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13.5: Acceleration Components

In Section 3.4 of the Celestial Mechanics “book”, I derived the radial and transverse components of velocity and acceleration in two-dimensional coordinates. The radial and transverse velocity components are fairly obvious and scarcely need derivation; they are just $$\dot{\rho}$$ and $$\rho\dot{\phi}$$. For the acceleration components I reproduce here an extract from that chapter:

“The radial and transverse components of acceleration are therefore $$(\ddot{\rho}-\rho\dot{\phi}^{2})$$ and $$(\rho\ddot{\phi}+2\dot{\rho}\dot{\phi})$$ respectively.”

I also derived the radial, meridional and azimuthal components of velocity and acceleration in three-dimensional spherical coordinates. Again the velocity components are rather obvious; they are $$\dot{r},r\dot{\theta}$$ and $$r\sin\theta\dot{\phi}$$ while for the acceleration components I reproduce here the relevant extract from that chapter.

“On gathering together the coefficients of $$\bf{\hat{r},\hat{\theta},\hat{\phi}}$$ we find that the components of acceleration are:

• Radial: $$\ddot{r}-r\dot{\theta}^{2}-r\sin^{2}\theta\dot{\phi}^{2}$$
• Meridional: $$r\ddot{\theta}+2\dot{r}\dot{\theta}-r\sin\theta\cos\theta\dot{\phi}^{2}$$
• Azimuthal: $$2\dot{r}\dot{\phi}\sin\theta+2r\dot{\theta}\dot{\phi}\cos\theta+r\sin\theta\ddot{\phi}.$$ "

You might like to look back at these derivations now. However, I am now going to derive them by a different method, using Lagrange’s equation of motion. You can decide for yourself which you prefer.

We’ll start in two dimensions. Let $$R$$ and $$S$$ be the radial and transverse components of a force acting on a particle. (“Radial” means in the direction of increasing $$\rho$$; “transverse” means in the direction of increasing $$\phi$$.) If the radial coordinate were to increase by $$\delta\rho$$, the work done by the force would be just $$R \delta\rho$$. Thus the generalized force associated with the coordinate $$\rho$$ is just $$P_{\rho}=R$$. If the azimuthal angle were to increase by $$\delta\phi$$, the work done by the force would be $$S\rho\delta\phi$$. Thus the generalized force associated with the coordinate $$\phi$$ is $$P_{\phi}=S\rho$$. Now we don’t have to think about how to start; in Lagrangian mechanics, the first line is always “$$T$$= ...”, and I hope you’ll agree that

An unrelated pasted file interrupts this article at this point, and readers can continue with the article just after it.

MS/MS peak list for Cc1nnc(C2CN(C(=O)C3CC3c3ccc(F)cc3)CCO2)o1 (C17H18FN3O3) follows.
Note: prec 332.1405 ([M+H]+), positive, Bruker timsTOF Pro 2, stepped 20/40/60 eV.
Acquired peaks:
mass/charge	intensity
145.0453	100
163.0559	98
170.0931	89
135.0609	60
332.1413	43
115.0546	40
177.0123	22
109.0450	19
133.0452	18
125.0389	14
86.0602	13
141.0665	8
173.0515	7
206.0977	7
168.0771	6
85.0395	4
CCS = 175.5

$T=\frac{1}{2}m(\dot{\rho}^{2}+\rho^{2}\dot{\phi}^{2}). \label{13.5.1}$

If you now apply Equation 13.4.12 in turn to the coordinates $$\rho$$ and $$\phi$$, you obtain

$P_{\rho}=m(\ddot{\rho}-\rho\dot{\phi}^{2}) \quad and \quad P_{\phi}=m\rho(\rho\ddot{\phi}+2\dot{\rho}\dot{\phi}), \label{13.5.2a,b}\tag{13.5.2a,b}$

and so

$R=m(\ddot{\rho}-\rho\dot{\phi}^{2}) \quad and \quad S=m(\rho\ddot{\phi}+2\dot{\rho}\dot{\phi}). \label{13.5.3a,b}\tag{13.5.3a,b}$

Therefore the radial and transverse components of the acceleration are $$(\ddot{\rho}-\rho\dot{\phi}^{2})$$ and $$(\rho\ddot{\phi}+2\dot{\rho}\dot{\phi})$$ respectively.

We can do exactly the same thing to find the acceleration components in three-dimensional spherical coordinates. Let $$R$$, $$S$$ and $$F$$ be the radial, meridional and azimuthal (i.e. in direction of increasing $$r$$, $$\theta$$ and $$\phi$$) components of a force on a particle.

• If $$r$$ increases by $$\delta r$$, the work on the particle done is $$R \delta r$$.
• If $$\theta$$ increases by $$\delta\theta$$, the work done on the particle is $$Sr \delta \theta$$.
• If $$\phi$$ increases by $$\delta\phi$$, the work done on the particle is $$Fr\sin\theta\delta\phi$$.

Therefore $$P_{r}=R,\quad P_{\theta}=Sr$$ and $$P_{\phi}=Fr\sin\theta$$.

Start:

$T=\frac{1}{2}m(\dot{r}^{2}+r^{2}\dot{\theta}^{2}+r^{2}\sin^{2}\theta\dot{\phi}^{2}) \label{13.5.4}\tag{13.5.4}$

If you now apply Equation 13.4.12 in turn to the coordinates $$r, \theta$$ and $$\phi$$, you obtain

$P_{r}=m(\ddot{r}-r\dot{\theta}^{2}-r^{2}\sin^{2}\theta\dot{\phi}^{2}), \label{13.5.5}\tag{13.5.5}$

$P_{\theta}=m(r^{2}\ddot{\theta}+2r\dot{r}\dot{\theta}-r^{2}\sin\theta\cos\theta\dot{\phi}^{2}) \label{13.5.6}\tag{13.5.6}$

and

$P_{\phi}=m(r^{2}\sin^{2}\theta\ddot{\phi}+2r^{2}\dot{\theta}\dot{\phi}\sin\theta\cos\theta+2r\dot{r}\dot{\phi}\sin^{2}\theta). \label{13.5.7}\tag{13.5.7}$

Therefore

$R=m(\ddot{r}-r\dot{\theta}^{2}-r\sin\theta\dot{\phi}^{2}), \label{13.5.8}\tag{13.5.8}$

$S=m(r\ddot{\theta}+2\dot{r}\dot{\theta}-r\sin\theta\cos\theta\dot{\phi}^{2}) \label{13.5.9}\tag{13.5.9}$

and

$F=m(r\sin\theta\ddot{\phi}+2r\dot{\theta}\dot{\phi}\cos\theta+2\dot{r}\dot{\phi}\sin\theta). \label{13.5.10}\tag{13.5.10}$

Thus the acceleration components are

• Radial: $$\ddot{r}-r\dot{\theta}^{2}-r\sin^{2}\theta\dot{\phi}^{2}$$
• Meridional: $$r\ddot{\theta}-2\dot{r}\dot{\theta}-r\sin\theta\cos\theta\dot{\phi}^{2}$$
• Azimuthal: $$2\dot{r}\dot{\phi}\sin\theta-2r\dot{\theta}\dot{\phi}\cos\theta+r\sin\theta\ddot{\phi}$$.

Be sure to check the dimensions. Since dot has dimension T-1, and these expressions must have the dimensions of acceleration, there must be an $$r$$ and two dots in each term.